Edgar Awards 2015 — The speeches, or Charles Ardai on editors, plus DBB and YA
But I like him even better after this week's Edgar Awards dinner. Ardai was on hand to receive the Ellery Queen Award, and his acceptance speech constituted the best vindication of editing and editors I have ever heard.
Would anyone scold a great conductor for not letting the first bassoon play more? he asked. Would anyone denigrate a great movie director for exercising casting control over his or her own movies? No. Yet people these days disguise their ignorant contempt for editors and editing behind references to "gatekeepers," perpetrating the delusion that editors only interfere with a writer's "voice." Ardai became the second person I know to describe gatekeeper as a "sneering" term. Since I was the first, while I maintained my composure and kept snapping pictures during Ardai's speech, inwardly I was cheering myself hoarse.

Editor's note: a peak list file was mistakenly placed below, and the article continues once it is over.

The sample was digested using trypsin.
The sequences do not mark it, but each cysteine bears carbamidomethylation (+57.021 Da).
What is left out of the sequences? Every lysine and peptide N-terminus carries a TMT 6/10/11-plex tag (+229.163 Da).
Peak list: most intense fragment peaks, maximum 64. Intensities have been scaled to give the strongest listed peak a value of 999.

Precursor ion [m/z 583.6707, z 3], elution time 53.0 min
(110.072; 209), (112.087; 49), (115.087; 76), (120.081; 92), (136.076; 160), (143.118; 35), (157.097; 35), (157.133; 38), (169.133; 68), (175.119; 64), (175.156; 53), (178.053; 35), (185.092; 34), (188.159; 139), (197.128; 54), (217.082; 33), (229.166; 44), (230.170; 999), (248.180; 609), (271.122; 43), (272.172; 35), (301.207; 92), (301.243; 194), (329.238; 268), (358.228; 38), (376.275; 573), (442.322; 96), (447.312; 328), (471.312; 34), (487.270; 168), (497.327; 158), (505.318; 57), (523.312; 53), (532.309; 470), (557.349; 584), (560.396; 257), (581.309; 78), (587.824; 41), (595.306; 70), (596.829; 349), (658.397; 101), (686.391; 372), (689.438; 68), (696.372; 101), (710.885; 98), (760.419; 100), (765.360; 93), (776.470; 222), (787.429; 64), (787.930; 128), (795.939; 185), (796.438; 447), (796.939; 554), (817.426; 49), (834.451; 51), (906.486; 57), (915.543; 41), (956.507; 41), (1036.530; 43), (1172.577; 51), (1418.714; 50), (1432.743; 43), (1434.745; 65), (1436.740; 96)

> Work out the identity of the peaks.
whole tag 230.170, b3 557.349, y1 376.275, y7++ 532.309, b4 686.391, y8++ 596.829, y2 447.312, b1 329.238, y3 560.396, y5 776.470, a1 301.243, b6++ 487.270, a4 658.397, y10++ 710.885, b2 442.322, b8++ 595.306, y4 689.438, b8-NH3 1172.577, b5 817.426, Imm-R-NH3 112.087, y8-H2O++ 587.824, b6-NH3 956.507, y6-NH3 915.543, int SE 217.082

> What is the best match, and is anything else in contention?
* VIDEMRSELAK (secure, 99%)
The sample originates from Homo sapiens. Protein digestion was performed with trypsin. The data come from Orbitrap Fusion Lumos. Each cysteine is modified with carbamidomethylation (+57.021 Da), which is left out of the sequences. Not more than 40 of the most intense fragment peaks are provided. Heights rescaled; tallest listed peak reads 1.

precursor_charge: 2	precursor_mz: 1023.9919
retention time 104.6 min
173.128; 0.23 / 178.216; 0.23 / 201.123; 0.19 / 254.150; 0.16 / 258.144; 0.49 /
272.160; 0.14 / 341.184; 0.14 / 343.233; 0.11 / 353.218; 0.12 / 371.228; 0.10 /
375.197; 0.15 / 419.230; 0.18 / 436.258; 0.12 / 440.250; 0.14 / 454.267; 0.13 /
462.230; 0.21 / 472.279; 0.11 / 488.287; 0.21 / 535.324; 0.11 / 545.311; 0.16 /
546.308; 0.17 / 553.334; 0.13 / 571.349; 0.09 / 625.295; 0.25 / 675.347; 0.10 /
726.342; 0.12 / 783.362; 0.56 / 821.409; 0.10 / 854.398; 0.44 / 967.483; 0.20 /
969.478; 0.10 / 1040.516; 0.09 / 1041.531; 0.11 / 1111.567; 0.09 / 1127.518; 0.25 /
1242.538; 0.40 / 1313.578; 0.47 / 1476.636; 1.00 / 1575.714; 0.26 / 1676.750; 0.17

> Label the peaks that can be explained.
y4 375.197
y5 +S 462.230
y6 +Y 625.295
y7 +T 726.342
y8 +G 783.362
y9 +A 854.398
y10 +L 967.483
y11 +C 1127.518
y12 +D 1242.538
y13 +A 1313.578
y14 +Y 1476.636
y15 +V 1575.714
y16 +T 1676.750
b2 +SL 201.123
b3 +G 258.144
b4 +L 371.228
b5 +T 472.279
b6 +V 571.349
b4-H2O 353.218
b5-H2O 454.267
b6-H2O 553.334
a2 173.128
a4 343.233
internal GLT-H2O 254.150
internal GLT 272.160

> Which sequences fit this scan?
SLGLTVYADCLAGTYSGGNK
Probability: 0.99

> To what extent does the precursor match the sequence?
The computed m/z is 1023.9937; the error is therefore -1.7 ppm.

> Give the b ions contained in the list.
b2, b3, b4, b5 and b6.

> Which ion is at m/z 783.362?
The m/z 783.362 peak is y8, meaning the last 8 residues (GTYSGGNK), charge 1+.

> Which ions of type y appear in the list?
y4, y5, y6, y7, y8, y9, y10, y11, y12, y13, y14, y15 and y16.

Ardai said he gained his respect for editors early, when an editor performed surgery on one of his stories, changing almost every sentence. That taught him that editors make stories better, and that's what made him decide to be an editor when he grew up. On the way, though, he founded an Internet company and became an award-winning author. Yet an editor is what he wanted to be and what he talked about.
If I were an author, I'd want a man like Ardai behind my work. Join me in saluting a righteous dude, Charles Ardai.
Duncan was named a Mystery Writers of America grand master, and I learned from Hilary Davidson's introduction that Duncan is rated alongside S.E. Hinton and Judy Blume on the young-adult Mount Rushmore. I learned that her books had been censored, and that she wrote an account of the quest for her daughter's killer. I learned from Davidson and later from Sarah Weinman how much Duncan's work had meant to them. And that's one of the things I like best about conventions, dinners, and other mass crime fiction gatherings: The chance to learn about fascinating people and genres I might not otherwise have considered.
© Peter Rozovsky 2015